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# Assignment 3: Due Thursday, April 24

We saw in class that in order for a symmetric encryption scheme to be CPA-secure it must be either stateful or randomized. One way to make a deterministic scheme randomized is to simply pad a portion of the plaintext with random bits. In this assignment you are to consider what security this gives for a typical symmetric block cipher.

- Consider a basic
*deterministic*symmetric encryption scheme*SE=(K,E,D)*in which the encryption and decryption algorithms map fixed-length blocks of bits to fixed-length blocks of bits (a standard "block cipher"). Define, using the proper notation, what these functions do (make sure you specific domain, range, keyspace, etc.). Using this, create a randomized symmetric encryption scheme*RSE*that takes input blocks exactly half the length of the deterministic scheme, and pads the other half with random bits. Define the functions of this scheme as precisely as you can (give actual algorithms).*Important note:*Do this, and if you have any question at all about whether you've done this right, come see me. If you start off wrong here, there is no way you can do the next part.__soon__ - Come up with the best attack (an adversary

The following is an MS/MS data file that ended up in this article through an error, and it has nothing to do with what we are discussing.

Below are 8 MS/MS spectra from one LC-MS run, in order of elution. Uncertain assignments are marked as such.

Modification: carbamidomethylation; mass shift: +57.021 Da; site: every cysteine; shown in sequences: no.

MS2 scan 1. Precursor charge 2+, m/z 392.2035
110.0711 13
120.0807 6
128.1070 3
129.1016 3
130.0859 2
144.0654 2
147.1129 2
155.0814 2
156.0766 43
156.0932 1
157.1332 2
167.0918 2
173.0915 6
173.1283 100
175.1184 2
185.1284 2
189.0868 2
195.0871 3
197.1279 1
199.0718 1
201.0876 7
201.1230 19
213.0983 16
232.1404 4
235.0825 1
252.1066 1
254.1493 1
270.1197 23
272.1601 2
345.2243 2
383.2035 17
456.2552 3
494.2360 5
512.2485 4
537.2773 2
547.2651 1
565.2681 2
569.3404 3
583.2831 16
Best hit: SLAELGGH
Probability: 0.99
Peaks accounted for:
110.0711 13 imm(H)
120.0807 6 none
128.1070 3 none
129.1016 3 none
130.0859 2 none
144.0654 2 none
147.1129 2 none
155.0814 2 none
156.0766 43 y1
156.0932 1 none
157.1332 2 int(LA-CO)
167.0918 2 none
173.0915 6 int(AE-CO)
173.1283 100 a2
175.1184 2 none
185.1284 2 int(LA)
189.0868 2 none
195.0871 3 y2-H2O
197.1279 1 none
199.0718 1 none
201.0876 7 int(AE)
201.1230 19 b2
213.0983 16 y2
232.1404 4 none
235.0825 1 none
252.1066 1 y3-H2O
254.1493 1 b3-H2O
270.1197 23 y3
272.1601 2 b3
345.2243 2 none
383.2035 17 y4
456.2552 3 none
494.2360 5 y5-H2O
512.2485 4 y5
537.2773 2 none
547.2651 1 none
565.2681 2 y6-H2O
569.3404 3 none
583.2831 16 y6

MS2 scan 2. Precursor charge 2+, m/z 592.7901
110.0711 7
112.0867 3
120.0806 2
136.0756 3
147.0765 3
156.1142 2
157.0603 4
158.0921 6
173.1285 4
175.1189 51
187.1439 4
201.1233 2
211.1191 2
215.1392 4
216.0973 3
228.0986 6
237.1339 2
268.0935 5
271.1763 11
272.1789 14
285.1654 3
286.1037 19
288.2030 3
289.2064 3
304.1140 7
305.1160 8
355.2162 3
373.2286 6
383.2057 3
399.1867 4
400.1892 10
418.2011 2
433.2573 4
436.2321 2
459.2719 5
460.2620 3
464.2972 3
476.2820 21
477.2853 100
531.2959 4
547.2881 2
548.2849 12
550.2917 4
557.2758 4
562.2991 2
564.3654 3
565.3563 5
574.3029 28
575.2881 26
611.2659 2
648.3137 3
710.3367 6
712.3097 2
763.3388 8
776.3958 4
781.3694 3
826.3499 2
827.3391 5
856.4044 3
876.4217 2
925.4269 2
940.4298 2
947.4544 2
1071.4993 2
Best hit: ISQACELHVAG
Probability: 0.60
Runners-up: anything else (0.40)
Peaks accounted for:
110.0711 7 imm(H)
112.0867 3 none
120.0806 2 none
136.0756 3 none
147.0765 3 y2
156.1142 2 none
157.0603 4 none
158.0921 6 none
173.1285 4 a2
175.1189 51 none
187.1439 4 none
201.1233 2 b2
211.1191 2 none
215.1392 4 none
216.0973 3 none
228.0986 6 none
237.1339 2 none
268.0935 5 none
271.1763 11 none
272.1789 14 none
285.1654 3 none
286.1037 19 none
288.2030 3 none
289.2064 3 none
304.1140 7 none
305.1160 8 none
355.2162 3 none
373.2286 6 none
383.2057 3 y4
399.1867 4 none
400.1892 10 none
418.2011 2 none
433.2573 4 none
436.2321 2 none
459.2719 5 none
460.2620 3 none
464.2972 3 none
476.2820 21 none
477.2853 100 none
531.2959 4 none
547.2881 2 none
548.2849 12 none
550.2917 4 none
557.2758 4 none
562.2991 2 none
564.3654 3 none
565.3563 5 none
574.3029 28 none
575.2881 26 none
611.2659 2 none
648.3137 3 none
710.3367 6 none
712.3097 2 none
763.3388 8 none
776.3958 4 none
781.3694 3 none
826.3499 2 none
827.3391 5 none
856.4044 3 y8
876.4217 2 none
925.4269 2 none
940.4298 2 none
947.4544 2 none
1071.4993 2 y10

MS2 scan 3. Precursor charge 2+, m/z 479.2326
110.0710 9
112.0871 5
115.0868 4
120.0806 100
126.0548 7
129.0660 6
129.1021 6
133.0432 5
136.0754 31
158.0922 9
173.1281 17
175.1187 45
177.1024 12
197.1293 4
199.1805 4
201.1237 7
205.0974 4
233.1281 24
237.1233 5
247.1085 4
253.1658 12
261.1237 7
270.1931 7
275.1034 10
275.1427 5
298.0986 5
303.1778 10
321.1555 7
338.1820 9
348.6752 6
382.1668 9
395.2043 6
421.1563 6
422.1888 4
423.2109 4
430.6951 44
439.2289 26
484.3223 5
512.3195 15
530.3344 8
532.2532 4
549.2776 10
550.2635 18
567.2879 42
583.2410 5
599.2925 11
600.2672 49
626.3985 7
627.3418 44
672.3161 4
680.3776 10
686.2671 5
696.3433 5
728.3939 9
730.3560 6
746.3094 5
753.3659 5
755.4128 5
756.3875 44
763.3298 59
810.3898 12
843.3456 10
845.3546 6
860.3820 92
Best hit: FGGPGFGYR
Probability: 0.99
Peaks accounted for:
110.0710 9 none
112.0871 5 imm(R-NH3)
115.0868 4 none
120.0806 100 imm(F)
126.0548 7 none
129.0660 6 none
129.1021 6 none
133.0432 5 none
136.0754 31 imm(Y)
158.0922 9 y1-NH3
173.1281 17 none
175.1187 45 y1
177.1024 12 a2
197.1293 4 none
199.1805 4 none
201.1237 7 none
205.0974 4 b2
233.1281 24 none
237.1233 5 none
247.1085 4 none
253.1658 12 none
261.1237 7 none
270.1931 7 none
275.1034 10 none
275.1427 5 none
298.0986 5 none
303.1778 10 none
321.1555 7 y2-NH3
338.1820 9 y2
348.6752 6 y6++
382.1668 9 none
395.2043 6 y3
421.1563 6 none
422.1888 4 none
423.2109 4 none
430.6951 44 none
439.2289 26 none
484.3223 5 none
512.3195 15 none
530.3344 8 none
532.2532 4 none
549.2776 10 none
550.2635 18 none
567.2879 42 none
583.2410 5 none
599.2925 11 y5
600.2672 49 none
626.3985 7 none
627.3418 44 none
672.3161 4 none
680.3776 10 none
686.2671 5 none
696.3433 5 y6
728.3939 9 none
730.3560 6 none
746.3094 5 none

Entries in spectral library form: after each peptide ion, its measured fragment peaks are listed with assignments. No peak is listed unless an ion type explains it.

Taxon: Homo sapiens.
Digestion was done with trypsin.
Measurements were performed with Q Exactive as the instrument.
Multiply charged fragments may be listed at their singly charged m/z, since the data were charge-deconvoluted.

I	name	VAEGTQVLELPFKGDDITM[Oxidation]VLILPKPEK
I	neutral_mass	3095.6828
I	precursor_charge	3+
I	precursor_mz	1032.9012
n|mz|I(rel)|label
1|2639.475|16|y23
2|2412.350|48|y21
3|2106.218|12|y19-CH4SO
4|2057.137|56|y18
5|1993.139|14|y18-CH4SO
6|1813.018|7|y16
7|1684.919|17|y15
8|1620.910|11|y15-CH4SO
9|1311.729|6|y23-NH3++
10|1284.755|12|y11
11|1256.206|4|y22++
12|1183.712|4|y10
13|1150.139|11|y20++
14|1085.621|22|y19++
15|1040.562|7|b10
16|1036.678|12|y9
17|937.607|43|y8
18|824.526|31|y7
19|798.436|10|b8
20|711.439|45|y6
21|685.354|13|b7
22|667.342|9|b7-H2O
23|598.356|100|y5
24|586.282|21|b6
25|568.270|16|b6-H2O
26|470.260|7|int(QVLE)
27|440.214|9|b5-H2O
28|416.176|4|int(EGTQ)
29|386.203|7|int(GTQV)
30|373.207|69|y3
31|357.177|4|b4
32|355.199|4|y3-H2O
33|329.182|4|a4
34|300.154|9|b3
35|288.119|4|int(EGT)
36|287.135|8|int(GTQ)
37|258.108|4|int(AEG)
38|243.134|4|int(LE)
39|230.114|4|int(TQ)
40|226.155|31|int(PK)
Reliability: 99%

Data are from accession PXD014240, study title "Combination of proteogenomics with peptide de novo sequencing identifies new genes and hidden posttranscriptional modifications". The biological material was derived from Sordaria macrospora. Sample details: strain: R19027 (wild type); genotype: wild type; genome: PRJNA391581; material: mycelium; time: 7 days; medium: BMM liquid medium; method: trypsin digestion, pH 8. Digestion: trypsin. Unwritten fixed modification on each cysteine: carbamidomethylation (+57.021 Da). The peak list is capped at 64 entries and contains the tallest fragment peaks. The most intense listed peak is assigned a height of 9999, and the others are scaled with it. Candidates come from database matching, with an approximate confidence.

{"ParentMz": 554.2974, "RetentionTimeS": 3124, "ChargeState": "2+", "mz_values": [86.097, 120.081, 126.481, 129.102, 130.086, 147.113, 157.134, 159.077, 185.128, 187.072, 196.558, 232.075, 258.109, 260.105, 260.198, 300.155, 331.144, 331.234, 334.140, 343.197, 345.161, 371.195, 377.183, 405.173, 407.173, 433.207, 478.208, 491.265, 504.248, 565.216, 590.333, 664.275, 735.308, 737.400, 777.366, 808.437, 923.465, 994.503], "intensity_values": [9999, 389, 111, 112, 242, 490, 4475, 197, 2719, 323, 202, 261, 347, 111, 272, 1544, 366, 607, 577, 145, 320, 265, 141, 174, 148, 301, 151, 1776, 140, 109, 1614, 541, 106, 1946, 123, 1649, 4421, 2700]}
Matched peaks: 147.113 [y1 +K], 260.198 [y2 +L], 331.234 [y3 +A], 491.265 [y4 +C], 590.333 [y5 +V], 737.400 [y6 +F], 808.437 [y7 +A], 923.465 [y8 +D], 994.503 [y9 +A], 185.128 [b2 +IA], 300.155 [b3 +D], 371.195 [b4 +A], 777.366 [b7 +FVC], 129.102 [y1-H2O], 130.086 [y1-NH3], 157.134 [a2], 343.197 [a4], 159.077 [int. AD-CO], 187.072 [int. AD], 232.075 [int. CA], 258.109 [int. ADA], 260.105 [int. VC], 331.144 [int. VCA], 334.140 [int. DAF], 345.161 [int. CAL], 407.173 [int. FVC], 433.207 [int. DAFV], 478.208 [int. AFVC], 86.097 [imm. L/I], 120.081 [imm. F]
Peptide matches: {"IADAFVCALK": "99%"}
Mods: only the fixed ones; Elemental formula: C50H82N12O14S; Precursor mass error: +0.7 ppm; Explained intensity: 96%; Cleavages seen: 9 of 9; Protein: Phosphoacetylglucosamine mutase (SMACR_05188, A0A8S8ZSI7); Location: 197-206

*A*) you can against this scheme (in the ind-cpa sense). Give a precise analysis of how well your attack works, in terms of the number of oracle queries (*q*) and time of the adversary. You analysis so be precise enough where you end up with a formula for your adversary's advantage*Adv*._{RSE}^{ ind-cpa}(A) - Now explore how secure this is: DES is a block cipher in which
input and output blocks are 64 bits long -- how many queries are
necessary before the advantage is
*>= 1/2*? Do you consider this secure? AES uses blocks that are 128 bits long -- how many queries are necessary before the advantage is*>= 1/2*? Do you consider this secure?